Scottie Pippen vs. NBC (7th Cir. August 21, 2013)
|Pippen, Before and After He Was Poor|
Pippen's lawsuit alleged that in 2011, a cnbc.com article listed him as one of '15 Athletes Gone Bankrupt'.
NBC didn't deny its news report was false. Nonetheless, it argued Pippen's lawsuit should be dismissed because, among other reasons, Pippen is a public figure and its false reporting about him wasn't malicious.
The Seventh Circuit Court of Appeals agreed with NBC and affirmed dismissal of Pippen's lawsuit.
The Court reasoned that while NBC failed to follow journalistic standards before falsely reporting Pippen was bankrupt, it didn't knowingly defame him or recklessly disregard the truth.
The Court cited New York Times Co. v. Sullivan, 376 U.S. 254 (1964) for the general rule that public figures must prove malicious intent in order to claim defamation.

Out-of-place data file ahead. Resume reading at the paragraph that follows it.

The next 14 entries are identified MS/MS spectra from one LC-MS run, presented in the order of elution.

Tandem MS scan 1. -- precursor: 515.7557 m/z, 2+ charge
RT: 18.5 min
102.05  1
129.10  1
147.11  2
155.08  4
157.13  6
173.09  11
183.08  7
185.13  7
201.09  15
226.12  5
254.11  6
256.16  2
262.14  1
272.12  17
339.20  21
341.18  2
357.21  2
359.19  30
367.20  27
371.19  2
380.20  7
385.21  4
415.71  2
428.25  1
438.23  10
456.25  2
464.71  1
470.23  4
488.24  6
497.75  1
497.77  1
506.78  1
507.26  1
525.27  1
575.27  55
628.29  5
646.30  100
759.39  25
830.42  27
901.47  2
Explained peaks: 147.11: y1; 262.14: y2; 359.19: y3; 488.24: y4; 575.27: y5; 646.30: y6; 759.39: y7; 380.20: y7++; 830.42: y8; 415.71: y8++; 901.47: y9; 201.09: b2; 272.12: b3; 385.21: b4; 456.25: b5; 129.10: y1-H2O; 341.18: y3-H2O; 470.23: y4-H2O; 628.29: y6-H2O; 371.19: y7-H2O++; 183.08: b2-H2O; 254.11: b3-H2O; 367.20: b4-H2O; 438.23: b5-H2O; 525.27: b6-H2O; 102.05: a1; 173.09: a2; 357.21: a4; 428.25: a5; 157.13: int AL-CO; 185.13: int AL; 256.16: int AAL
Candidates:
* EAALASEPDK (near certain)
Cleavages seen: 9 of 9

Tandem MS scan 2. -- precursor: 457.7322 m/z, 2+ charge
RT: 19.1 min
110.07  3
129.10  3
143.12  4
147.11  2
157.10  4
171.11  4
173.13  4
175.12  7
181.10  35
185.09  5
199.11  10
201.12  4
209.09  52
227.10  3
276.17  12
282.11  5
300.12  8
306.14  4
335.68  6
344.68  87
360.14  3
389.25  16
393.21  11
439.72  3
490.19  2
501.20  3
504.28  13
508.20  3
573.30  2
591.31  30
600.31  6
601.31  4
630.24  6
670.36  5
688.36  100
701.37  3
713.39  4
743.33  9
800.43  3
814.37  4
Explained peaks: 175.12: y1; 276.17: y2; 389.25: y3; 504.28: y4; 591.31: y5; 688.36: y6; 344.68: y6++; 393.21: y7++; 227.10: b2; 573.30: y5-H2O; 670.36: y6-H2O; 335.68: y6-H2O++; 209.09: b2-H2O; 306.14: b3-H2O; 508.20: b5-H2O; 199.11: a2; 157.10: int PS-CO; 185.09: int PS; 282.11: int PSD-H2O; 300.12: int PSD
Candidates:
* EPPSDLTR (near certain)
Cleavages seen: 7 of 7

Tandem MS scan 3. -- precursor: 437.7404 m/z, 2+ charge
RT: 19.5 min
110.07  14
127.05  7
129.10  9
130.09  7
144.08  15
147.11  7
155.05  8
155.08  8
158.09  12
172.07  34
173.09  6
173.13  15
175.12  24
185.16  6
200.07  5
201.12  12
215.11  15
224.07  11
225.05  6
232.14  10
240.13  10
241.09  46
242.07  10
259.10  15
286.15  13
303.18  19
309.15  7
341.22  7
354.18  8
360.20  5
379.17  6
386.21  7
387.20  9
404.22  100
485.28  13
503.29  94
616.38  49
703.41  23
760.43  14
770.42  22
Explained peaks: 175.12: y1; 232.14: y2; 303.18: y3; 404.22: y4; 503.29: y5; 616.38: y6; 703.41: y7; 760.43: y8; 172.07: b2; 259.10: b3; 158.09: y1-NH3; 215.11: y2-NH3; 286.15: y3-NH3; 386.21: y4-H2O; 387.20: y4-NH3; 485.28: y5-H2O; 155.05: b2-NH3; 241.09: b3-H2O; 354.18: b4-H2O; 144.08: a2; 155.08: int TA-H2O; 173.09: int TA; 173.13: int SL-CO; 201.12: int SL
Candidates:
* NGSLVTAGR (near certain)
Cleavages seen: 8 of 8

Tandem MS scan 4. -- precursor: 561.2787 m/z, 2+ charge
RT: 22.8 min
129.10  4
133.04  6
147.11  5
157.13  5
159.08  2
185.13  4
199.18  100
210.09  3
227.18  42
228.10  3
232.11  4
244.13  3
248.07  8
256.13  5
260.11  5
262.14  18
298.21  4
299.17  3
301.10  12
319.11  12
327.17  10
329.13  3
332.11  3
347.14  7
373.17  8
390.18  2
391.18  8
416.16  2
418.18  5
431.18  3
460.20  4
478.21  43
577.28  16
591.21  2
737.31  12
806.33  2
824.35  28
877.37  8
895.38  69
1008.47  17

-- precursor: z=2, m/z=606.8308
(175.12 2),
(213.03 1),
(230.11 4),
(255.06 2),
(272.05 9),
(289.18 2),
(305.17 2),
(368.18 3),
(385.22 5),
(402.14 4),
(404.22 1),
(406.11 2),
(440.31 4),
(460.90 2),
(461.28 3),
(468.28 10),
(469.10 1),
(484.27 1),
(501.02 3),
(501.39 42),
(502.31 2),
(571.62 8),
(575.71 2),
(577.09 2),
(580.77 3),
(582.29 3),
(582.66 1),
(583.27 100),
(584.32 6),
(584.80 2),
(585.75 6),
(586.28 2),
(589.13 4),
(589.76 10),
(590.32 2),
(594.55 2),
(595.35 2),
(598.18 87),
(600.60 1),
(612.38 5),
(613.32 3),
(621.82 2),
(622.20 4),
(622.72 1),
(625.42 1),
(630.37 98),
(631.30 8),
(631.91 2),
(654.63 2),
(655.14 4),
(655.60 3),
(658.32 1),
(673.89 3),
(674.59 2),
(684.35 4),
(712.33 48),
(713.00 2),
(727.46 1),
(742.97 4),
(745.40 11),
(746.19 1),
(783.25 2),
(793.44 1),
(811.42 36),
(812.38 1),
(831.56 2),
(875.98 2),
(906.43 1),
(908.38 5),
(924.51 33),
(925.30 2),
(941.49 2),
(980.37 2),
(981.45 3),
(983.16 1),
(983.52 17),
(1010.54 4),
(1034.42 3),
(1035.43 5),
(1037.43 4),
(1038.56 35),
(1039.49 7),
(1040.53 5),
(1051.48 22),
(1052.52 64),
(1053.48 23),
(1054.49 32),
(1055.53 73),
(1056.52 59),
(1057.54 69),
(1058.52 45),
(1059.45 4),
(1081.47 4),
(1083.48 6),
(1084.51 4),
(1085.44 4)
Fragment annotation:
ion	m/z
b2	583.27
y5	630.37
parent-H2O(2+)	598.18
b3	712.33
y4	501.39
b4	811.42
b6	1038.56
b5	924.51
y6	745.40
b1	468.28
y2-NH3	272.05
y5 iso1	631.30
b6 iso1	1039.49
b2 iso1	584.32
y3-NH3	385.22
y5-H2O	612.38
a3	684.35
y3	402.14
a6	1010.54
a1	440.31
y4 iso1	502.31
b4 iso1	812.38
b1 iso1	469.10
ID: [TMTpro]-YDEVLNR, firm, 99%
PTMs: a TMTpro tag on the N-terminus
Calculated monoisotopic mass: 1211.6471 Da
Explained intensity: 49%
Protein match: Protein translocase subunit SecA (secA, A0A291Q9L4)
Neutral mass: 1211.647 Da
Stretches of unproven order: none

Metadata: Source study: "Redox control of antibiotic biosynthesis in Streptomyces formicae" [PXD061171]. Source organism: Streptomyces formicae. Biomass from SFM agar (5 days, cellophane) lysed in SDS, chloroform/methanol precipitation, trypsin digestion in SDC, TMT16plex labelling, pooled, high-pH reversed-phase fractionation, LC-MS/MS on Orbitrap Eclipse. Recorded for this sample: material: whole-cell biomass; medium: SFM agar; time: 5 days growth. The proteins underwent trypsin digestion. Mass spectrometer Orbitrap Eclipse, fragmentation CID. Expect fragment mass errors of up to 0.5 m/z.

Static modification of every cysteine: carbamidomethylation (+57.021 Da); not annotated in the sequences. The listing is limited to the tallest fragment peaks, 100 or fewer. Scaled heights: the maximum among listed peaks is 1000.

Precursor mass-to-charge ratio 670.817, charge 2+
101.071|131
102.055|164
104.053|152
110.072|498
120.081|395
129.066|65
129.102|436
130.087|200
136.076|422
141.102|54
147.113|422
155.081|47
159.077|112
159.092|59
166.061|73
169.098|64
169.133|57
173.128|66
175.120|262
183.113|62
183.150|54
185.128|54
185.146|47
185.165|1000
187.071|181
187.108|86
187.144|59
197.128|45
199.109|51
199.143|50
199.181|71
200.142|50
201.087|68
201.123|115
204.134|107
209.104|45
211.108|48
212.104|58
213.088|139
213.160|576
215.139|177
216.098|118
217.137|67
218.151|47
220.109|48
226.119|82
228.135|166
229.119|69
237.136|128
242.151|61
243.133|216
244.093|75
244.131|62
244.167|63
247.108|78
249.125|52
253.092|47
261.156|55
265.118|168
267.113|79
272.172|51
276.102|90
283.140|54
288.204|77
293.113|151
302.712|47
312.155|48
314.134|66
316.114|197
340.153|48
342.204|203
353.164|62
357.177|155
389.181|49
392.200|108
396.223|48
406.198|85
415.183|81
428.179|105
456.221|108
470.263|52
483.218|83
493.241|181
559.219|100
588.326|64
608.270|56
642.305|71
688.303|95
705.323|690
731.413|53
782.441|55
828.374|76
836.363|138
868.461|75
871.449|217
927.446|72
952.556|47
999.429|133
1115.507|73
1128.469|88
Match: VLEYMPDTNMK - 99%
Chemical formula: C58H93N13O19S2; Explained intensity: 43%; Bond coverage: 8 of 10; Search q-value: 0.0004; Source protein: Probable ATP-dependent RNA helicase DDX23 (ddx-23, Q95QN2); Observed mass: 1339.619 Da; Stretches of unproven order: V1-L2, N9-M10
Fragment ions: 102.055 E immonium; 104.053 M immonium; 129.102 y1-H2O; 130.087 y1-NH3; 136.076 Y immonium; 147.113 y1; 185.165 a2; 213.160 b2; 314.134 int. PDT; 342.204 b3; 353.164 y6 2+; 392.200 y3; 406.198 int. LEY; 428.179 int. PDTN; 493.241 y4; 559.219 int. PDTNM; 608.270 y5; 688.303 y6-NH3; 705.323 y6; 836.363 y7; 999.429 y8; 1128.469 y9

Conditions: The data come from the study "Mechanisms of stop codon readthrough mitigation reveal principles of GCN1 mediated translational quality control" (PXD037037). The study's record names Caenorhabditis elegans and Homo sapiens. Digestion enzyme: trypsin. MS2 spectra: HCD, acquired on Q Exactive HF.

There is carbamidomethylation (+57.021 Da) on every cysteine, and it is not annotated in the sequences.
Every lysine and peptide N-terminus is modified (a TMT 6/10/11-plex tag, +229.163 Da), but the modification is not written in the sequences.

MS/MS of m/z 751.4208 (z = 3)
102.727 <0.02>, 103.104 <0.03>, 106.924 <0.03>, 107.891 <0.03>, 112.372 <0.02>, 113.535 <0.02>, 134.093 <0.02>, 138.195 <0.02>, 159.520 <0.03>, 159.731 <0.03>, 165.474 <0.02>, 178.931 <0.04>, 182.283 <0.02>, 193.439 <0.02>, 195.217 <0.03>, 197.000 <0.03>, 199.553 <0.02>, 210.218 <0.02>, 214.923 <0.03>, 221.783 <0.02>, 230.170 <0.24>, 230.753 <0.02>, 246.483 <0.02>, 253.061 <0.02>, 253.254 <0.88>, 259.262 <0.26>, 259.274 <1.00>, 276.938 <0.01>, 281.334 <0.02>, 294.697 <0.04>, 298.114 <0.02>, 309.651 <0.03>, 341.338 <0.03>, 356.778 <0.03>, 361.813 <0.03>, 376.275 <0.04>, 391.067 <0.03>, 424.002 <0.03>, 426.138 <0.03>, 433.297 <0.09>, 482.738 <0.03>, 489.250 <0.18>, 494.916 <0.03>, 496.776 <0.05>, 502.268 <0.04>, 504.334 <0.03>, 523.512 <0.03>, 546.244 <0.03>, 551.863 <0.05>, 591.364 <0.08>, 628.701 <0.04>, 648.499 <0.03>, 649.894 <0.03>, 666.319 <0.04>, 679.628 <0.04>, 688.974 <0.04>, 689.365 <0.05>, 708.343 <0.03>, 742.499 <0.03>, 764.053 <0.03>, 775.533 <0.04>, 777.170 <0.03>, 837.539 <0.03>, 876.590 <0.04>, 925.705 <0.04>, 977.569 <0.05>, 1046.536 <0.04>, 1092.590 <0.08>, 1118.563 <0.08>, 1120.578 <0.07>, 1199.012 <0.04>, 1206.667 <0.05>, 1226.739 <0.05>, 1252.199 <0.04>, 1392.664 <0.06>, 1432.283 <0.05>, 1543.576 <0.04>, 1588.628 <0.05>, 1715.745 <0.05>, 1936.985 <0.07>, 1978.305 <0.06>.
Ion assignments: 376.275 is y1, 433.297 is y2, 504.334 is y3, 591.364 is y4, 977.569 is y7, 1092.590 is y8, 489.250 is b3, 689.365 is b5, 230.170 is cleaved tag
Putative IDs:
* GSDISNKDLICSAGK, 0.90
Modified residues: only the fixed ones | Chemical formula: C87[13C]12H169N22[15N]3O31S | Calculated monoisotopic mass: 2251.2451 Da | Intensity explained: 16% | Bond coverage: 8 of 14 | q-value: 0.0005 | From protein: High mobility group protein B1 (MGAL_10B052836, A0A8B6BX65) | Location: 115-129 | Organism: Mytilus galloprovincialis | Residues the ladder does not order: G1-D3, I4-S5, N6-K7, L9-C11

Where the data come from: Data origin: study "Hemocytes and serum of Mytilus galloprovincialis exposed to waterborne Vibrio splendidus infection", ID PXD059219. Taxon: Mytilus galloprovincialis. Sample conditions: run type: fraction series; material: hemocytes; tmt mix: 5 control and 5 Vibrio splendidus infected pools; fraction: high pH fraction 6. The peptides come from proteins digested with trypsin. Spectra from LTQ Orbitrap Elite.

Read the full opinion for complete analysis: http://www.courthousenews.com/2013/08/23/pippen.pdf
Commentary: Poor Scottie Pippen. I don't blame his lawyers; it was a close call and probably worth appealing. But now until forever, Google will link "Pippen" with "Bankruptcy" and his future as a commentator with NBC or Comcast is likely soured.
Substantively, falsely labeling a celebrity as "bankrupt" seems like defamation per se to me, although in this case Chief Judge Easterbrook was bound by Illinois state case law.
Prediction: 10 years from now Wikipedia describes Pippen as "one of the great all-time small forwards in the NBA ... whose personal life was eventually plagued by divorce and bankruptcy."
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